Here’s a little-known fact: Germany is the perfect destination for adventurers with a drive to explore sustainably. With three natural UNESCO World Heritage Sites, 16 UNESCO biosphere reserves, 16 national parks, and 104 nature parks, Germany offers an immense array of natural beauty and opportunities to escape the mundane. From the mountains to the sea and the forest in between, we talked to three German outdoor enthusiasts—Rudolf Achtner, Tanja Rosenberger, and Sandra Wendt—to learn about their favorite outdoor spaces and how to travel more sustainably while visiting them.
Hike in the Mountains
Outside: What makes the Partnachklamm Gorge so special?
Rudolf Achtner, Gorge Warden in Partnachklamm Gorge: You won’t find more beautiful, wild, or varied nature anywhere else in Germany. Located in Garmisch-Partenkirchen, a mountain town in southern Germany, the Partnachklamm Gorge is a must-see wonder. The gorge is especially beautiful during the early morning or in the evening when you can enjoy solitude. If you’re looking to experience the most dazzling light, visit at noon. Between half past eleven and half past one, direct sunlight reaches into the gorge and reflects off its many large and small waterfalls and illuminates the gorge in the most beautiful rainbow colors.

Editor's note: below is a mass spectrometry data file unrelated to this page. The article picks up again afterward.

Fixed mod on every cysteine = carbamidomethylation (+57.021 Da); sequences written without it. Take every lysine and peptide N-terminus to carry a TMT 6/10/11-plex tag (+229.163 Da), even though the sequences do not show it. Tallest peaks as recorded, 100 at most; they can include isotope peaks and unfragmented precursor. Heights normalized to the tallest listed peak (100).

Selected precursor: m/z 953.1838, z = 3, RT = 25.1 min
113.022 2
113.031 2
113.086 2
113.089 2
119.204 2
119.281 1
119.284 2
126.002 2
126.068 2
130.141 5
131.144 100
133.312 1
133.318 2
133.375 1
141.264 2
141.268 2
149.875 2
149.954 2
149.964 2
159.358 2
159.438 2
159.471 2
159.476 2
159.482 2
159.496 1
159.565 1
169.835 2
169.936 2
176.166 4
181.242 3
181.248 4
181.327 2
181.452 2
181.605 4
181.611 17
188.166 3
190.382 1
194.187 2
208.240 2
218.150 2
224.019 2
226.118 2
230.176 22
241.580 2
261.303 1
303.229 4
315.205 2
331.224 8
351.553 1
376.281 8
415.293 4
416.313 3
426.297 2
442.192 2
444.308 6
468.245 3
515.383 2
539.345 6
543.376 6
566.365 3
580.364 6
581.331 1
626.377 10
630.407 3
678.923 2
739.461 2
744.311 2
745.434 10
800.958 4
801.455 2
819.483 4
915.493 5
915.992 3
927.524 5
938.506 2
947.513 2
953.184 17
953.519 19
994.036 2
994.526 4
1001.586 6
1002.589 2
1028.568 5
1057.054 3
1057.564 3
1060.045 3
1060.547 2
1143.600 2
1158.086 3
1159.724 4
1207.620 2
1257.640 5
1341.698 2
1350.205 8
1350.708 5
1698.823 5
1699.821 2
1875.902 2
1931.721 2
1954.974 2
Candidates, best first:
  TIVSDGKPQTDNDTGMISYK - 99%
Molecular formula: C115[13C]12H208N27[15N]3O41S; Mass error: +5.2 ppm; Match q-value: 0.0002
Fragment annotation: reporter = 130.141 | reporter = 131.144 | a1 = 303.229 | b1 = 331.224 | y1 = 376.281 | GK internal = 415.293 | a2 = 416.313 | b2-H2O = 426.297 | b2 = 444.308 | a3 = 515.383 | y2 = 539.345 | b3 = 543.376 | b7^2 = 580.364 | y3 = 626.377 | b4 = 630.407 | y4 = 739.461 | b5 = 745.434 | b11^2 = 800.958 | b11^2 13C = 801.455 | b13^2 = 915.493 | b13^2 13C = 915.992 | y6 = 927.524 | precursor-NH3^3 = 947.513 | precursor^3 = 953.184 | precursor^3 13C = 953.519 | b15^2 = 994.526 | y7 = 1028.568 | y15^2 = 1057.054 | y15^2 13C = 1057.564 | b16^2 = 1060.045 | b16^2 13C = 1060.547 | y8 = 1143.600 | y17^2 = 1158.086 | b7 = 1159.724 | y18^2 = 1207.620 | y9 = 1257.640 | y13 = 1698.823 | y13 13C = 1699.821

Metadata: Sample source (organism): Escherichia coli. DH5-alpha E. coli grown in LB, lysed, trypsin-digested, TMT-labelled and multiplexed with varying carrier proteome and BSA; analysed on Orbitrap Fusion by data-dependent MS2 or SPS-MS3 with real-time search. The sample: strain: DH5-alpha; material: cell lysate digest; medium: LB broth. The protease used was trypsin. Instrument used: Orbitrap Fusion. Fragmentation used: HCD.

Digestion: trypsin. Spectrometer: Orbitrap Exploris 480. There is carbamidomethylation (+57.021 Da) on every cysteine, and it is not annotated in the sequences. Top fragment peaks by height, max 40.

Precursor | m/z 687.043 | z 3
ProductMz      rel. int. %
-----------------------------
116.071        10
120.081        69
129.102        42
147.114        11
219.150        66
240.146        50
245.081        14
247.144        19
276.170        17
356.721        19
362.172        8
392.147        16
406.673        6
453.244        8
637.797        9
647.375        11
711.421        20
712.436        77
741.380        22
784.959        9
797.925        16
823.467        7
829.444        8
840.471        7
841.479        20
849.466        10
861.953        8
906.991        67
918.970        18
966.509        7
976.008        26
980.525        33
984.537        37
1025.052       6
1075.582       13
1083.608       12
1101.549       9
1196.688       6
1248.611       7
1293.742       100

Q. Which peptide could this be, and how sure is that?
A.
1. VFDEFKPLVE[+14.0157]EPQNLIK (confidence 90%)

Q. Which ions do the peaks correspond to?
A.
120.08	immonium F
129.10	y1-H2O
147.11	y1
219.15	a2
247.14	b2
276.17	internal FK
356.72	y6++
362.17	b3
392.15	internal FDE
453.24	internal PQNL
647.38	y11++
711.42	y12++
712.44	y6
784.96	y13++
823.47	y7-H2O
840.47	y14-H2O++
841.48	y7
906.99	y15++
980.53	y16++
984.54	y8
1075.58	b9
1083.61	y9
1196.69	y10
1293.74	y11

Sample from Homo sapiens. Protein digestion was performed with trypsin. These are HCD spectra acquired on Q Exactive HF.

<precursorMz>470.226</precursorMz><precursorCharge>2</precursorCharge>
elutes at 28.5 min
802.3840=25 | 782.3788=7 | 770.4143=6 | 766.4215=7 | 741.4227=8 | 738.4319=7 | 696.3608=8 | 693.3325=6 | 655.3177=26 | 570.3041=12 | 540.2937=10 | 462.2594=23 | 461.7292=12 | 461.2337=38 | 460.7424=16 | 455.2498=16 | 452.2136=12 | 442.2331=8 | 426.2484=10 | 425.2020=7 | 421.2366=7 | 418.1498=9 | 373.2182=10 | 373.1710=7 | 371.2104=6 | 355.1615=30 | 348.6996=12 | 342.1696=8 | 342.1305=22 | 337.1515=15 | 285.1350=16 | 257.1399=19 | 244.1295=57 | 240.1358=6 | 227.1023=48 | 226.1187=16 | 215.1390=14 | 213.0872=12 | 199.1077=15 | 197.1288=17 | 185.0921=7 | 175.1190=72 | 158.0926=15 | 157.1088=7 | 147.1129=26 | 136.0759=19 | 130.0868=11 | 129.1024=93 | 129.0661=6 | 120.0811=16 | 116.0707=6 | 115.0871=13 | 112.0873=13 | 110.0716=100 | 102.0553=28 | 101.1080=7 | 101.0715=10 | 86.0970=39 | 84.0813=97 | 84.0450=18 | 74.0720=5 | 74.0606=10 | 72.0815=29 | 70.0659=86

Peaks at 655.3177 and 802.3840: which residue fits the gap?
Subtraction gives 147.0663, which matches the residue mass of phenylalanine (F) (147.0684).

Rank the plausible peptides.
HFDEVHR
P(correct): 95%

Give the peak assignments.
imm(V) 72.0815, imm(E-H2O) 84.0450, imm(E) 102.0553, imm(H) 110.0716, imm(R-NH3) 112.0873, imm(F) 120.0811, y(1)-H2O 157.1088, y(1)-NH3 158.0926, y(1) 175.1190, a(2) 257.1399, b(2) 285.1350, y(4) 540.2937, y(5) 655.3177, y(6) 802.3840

On sunny days, you feel like you’re in a small Grand Canyon. Once it has rained for a few days, you can see the wild, pure nature spring to life. On hot days, the tall cliffs provide shade. In the cold season, the frozen water creates bizarre formations, with large icicles that hang down from the rocks.